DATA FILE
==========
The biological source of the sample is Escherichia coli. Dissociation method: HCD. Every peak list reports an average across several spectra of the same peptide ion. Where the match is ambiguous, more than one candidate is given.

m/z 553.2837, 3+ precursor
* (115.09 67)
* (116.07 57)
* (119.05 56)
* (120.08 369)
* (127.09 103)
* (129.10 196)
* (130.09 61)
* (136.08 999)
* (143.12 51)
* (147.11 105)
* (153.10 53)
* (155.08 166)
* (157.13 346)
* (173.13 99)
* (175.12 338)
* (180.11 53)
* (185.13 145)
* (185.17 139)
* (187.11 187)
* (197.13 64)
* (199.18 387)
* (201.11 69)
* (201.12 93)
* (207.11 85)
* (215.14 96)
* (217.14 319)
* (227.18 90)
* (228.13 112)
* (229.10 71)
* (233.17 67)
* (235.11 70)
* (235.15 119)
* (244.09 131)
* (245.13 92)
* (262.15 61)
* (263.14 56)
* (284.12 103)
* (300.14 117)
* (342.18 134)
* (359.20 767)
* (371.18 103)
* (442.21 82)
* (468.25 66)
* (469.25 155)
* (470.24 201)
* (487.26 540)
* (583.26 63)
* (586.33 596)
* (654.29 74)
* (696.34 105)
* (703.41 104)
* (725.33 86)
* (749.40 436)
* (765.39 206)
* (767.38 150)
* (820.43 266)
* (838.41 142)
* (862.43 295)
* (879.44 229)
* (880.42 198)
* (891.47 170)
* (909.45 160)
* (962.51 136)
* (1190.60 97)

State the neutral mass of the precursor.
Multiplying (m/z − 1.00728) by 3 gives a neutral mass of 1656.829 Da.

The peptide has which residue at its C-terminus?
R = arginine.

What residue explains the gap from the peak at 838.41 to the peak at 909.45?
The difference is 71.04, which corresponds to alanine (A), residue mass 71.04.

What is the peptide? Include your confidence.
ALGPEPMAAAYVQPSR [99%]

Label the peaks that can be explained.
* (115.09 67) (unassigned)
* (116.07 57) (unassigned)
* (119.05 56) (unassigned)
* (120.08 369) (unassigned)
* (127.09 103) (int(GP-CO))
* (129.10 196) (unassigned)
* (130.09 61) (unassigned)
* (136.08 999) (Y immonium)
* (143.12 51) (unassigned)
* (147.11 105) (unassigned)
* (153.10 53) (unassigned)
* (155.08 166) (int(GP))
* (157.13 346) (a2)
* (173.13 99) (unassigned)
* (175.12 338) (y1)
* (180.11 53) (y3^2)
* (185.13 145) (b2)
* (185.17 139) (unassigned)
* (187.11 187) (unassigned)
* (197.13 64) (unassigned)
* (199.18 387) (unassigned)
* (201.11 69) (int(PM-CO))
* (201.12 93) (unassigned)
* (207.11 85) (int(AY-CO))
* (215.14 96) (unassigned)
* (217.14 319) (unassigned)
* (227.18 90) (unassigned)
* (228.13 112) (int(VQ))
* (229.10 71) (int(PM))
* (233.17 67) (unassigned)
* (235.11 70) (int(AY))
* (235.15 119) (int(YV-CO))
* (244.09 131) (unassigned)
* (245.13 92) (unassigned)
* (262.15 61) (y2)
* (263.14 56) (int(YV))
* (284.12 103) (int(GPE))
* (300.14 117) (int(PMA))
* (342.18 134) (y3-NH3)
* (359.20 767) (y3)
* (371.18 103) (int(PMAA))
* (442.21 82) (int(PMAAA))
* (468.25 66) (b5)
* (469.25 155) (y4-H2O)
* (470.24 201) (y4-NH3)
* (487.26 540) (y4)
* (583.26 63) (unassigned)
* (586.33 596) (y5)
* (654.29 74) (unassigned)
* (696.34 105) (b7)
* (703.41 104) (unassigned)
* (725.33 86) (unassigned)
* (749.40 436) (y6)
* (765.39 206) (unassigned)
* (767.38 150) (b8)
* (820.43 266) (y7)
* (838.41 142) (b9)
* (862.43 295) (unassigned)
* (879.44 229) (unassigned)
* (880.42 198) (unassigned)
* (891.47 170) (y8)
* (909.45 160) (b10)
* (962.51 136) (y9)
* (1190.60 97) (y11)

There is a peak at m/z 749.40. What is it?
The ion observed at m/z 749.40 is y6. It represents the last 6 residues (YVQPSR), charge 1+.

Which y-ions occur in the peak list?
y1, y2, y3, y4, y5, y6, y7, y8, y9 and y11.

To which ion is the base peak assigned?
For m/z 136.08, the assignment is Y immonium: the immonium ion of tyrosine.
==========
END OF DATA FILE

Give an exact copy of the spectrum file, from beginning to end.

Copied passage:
The biological source of the sample is Escherichia coli. Dissociation method: HCD. Every peak list reports an average across several spectra of the same peptide ion. Where the match is ambiguous, more than one candidate is given.

m/z 553.2837, 3+ precursor
* (115.09 67)
* (116.07 57)
* (119.05 56)
* (120.08 369)
* (127.09 103)
* (129.10 196)
* (130.09 61)
* (136.08 999)
* (143.12 51)
* (147.11 105)
* (153.10 53)
* (155.08 166)
* (157.13 346)
* (173.13 99)
* (175.12 338)
* (180.11 53)
* (185.13 145)
* (185.17 139)
* (187.11 187)
* (197.13 64)
* (199.18 387)
* (201.11 69)
* (201.12 93)
* (207.11 85)
* (215.14 96)
* (217.14 319)
* (227.18 90)
* (228.13 112)
* (229.10 71)
* (233.17 67)
* (235.11 70)
* (235.15 119)
* (244.09 131)
* (245.13 92)
* (262.15 61)
* (263.14 56)
* (284.12 103)
* (300.14 117)
* (342.18 134)
* (359.20 767)
* (371.18 103)
* (442.21 82)
* (468.25 66)
* (469.25 155)
* (470.24 201)
* (487.26 540)
* (583.26 63)
* (586.33 596)
* (654.29 74)
* (696.34 105)
* (703.41 104)
* (725.33 86)
* (749.40 436)
* (765.39 206)
* (767.38 150)
* (820.43 266)
* (838.41 142)
* (862.43 295)
* (879.44 229)
* (880.42 198)
* (891.47 170)
* (909.45 160)
* (962.51 136)
* (1190.60 97)

State the neutral mass of the precursor.
Multiplying (m/z − 1.00728) by 3 gives a neutral mass of 1656.829 Da.

The peptide has which residue at its C-terminus?
R = arginine.

What residue explains the gap from the peak at 838.41 to the peak at 909.45?
The difference is 71.04, which corresponds to alanine (A), residue mass 71.04.

What is the peptide? Include your confidence.
ALGPEPMAAAYVQPSR [99%]

Label the peaks that can be explained.
* (115.09 67) (unassigned)
* (116.07 57) (unassigned)
* (119.05 56) (unassigned)
* (120.08 369) (unassigned)
* (127.09 103) (int(GP-CO))
* (129.10 196) (unassigned)
* (130.09 61) (unassigned)
* (136.08 999) (Y immonium)
* (143.12 51) (unassigned)
* (147.11 105) (unassigned)
* (153.10 53) (unassigned)
* (155.08 166) (int(GP))
* (157.13 346) (a2)
* (173.13 99) (unassigned)
* (175.12 338) (y1)
* (180.11 53) (y3^2)
* (185.13 145) (b2)
* (185.17 139) (unassigned)
* (187.11 187) (unassigned)
* (197.13 64) (unassigned)
* (199.18 387) (unassigned)
* (201.11 69) (int(PM-CO))
* (201.12 93) (unassigned)
* (207.11 85) (int(AY-CO))
* (215.14 96) (unassigned)
* (217.14 319) (unassigned)
* (227.18 90) (unassigned)
* (228.13 112) (int(VQ))
* (229.10 71) (int(PM))
* (233.17 67) (unassigned)
* (235.11 70) (int(AY))
* (235.15 119) (int(YV-CO))
* (244.09 131) (unassigned)
* (245.13 92) (unassigned)
* (262.15 61) (y2)
* (263.14 56) (int(YV))
* (284.12 103) (int(GPE))
* (300.14 117) (int(PMA))
* (342.18 134) (y3-NH3)
* (359.20 767) (y3)
* (371.18 103) (int(PMAA))
* (442.21 82) (int(PMAAA))
* (468.25 66) (b5)
* (469.25 155) (y4-H2O)
* (470.24 201) (y4-NH3)
* (487.26 540) (y4)
* (583.26 63) (unassigned)
* (586.33 596) (y5)
* (654.29 74) (unassigned)
* (696.34 105) (b7)
* (703.41 104) (unassigned)
* (725.33 86) (unassigned)
* (749.40 436) (y6)
* (765.39 206) (unassigned)
* (767.38 150) (b8)
* (820.43 266) (y7)
* (838.41 142) (b9)
* (862.43 295) (unassigned)
* (879.44 229) (unassigned)
* (880.42 198) (unassigned)
* (891.47 170) (y8)
* (909.45 160) (b10)
* (962.51 136) (y9)
* (1190.60 97) (y11)

There is a peak at m/z 749.40. What is it?
The ion observed at m/z 749.40 is y6. It represents the last 6 residues (YVQPSR), charge 1+.

Which y-ions occur in the peak list?
y1, y2, y3, y4, y5, y6, y7, y8, y9 and y11.

To which ion is the base peak assigned?
For m/z 136.08, the assignment is Y immonium: the immonium ion of tyrosine.